A concussion is a relatively common sports-related injury that affects athletes of all ages. Although orthopaedic surgeons are not expected to replace sports medicine physicians and neurologists with regard to the management of concussions, orthopaedic surgeons, particularly those who are fellowship-trained in sports medicine, must have a current knowledge base of what a concussion is, how a concussion is diagnosed, and how a concussion should be managed. Orthopaedic surgeons should understand the pathophysiology, assessment, and management of concussion so that they have a basic comprehension of this injury, which is at the forefront of the academic literature and North American media. This understanding will prepare orthopaedic surgeons to work in concert with and assist sports medicine physicians, athletic trainers, and physical therapists in providing comprehensive care for athletes with a concussion.

  13. Perspectives of South African general surgeons regarding their ...

    African Journals Online (AJOL)


    Aug 3, 2014 ... the data had been presented reflecting different institutions (without necessarily ... is no formal training in clinical governance to equip graduating surgeons for a ... shifting healthcare landscape, in SA and globally. Martin D ...

  14. A Methodological Critique of the ProPublica Surgeon Scorecard. (United States)

    Friedberg, Mark W; Pronovost, Peter J; Shahian, David M; Safran, Dana Gelb; Bilimoria, Karl Y; Elliott, Marc N; Damberg, Cheryl L; Dimick, Justin B; Zaslavsky, Alan M


    On July 14, 2015, ProPublica published its Surgeon Scorecard, which displays "Adjusted Complication Rates" for individual, named surgeons for eight surgical procedures performed in hospitals. Public reports of provider performance have the potential to improve the quality of health care that patients receive. A valid performance report can drive quality improvement and usefully inform patients' choices of providers. However, performance reports with poor validity and reliability are potentially damaging to all involved. This article critiques the methods underlying the Scorecard and identifies opportunities for improvement. Until these opportunities are addressed, the authors advise users of the Scorecard-most notably, patients who might be choosing their surgeons-not to consider the Scorecard a valid or reliable predictor of the health outcomes any individual surgeon is likely to provide. The authors hope that this methodological critique will contribute to the development of more-valid and more-reliable performance reports in the future.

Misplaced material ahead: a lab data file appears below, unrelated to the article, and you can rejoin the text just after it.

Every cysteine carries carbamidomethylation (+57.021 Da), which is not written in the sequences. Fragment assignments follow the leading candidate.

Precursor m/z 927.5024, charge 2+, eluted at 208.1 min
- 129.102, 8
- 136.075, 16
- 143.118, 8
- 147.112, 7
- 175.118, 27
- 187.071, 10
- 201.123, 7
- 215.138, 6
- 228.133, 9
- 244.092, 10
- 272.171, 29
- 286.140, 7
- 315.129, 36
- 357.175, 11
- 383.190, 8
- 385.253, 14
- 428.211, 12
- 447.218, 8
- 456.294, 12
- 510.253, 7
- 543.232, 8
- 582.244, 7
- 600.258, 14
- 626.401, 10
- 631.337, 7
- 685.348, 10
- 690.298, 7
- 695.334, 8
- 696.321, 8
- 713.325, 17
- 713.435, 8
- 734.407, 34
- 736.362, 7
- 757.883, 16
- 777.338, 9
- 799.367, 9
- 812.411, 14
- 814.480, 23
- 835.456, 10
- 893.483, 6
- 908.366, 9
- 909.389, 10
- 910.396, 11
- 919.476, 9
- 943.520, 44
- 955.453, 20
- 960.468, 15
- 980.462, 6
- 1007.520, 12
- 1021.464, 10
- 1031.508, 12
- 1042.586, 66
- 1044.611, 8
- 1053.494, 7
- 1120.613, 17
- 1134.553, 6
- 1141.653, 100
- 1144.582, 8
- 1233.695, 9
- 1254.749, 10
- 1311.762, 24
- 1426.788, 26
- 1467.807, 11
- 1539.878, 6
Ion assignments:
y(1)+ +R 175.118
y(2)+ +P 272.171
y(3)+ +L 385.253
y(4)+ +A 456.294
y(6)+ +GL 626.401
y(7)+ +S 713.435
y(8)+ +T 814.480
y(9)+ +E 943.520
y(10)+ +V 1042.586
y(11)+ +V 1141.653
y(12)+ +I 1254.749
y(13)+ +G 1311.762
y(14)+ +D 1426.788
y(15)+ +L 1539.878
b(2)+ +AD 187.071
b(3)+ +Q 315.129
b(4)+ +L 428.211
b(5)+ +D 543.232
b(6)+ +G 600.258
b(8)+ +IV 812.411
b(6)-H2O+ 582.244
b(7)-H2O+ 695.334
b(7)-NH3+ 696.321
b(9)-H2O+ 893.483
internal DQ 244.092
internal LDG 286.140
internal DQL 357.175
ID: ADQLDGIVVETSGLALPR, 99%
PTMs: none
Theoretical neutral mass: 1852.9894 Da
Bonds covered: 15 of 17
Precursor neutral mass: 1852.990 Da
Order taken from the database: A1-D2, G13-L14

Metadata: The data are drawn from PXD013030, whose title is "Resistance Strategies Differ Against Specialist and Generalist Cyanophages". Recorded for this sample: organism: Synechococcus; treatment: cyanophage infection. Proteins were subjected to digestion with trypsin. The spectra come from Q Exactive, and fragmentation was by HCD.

15. Dreams, themes and particle beams--an oncologist's perspective on technology trickle-down from the LHC. (United States)

    Jena, R


    11 years ago, the European Network for Light Ion Therapy (ENLIGHT) was established as a multidisciplinary network of engineers, physicists and clinicians with a common interest in the development of hadron therapy in Europe. ENLIGHT is coordinated from the European Centre for Nuclear Research (CERN), the home of the Large Hadron Collider. The network has evolved into a mature platform for research, with more than 100 researchers working in CERN and its allied research centres. One of the benefits of hosting this network at CERN is the ability to translate hardware and software developments, originally developed in the High Energy Physics domain, into clinical applications. From the perspective of a clinical radiation oncologist within the network, this commentary reviews the ways in which leading edge technological developments in detectors and solid state physics, Monte-Carlo simulation, grid computing and accelerator design have trickled down into real-world clinical applications.

  16. Dreams, themes and particle beams—an oncologist's perspective on technology trickle-down from the LHC (United States)


    11 years ago, the European Network for Light Ion Therapy (ENLIGHT) was established as a multidisciplinary network of engineers, physicists and clinicians with a common interest in the development of hadron therapy in Europe. ENLIGHT is coordinated from the European Centre for Nuclear Research (CERN), the home of the Large Hadron Collider. The network has evolved into a mature platform for research, with more than 100 researchers working in CERN and its allied research centres. One of the benefits of hosting this network at CERN is the ability to translate hardware and software developments, originally developed in the High Energy Physics domain, into clinical applications. From the perspective of a clinical radiation oncologist within the network, this commentary reviews the ways in which leading edge technological developments in detectors and solid state physics, Monte-Carlo simulation, grid computing and accelerator design have trickled down into real-world clinical applications. PMID:24593272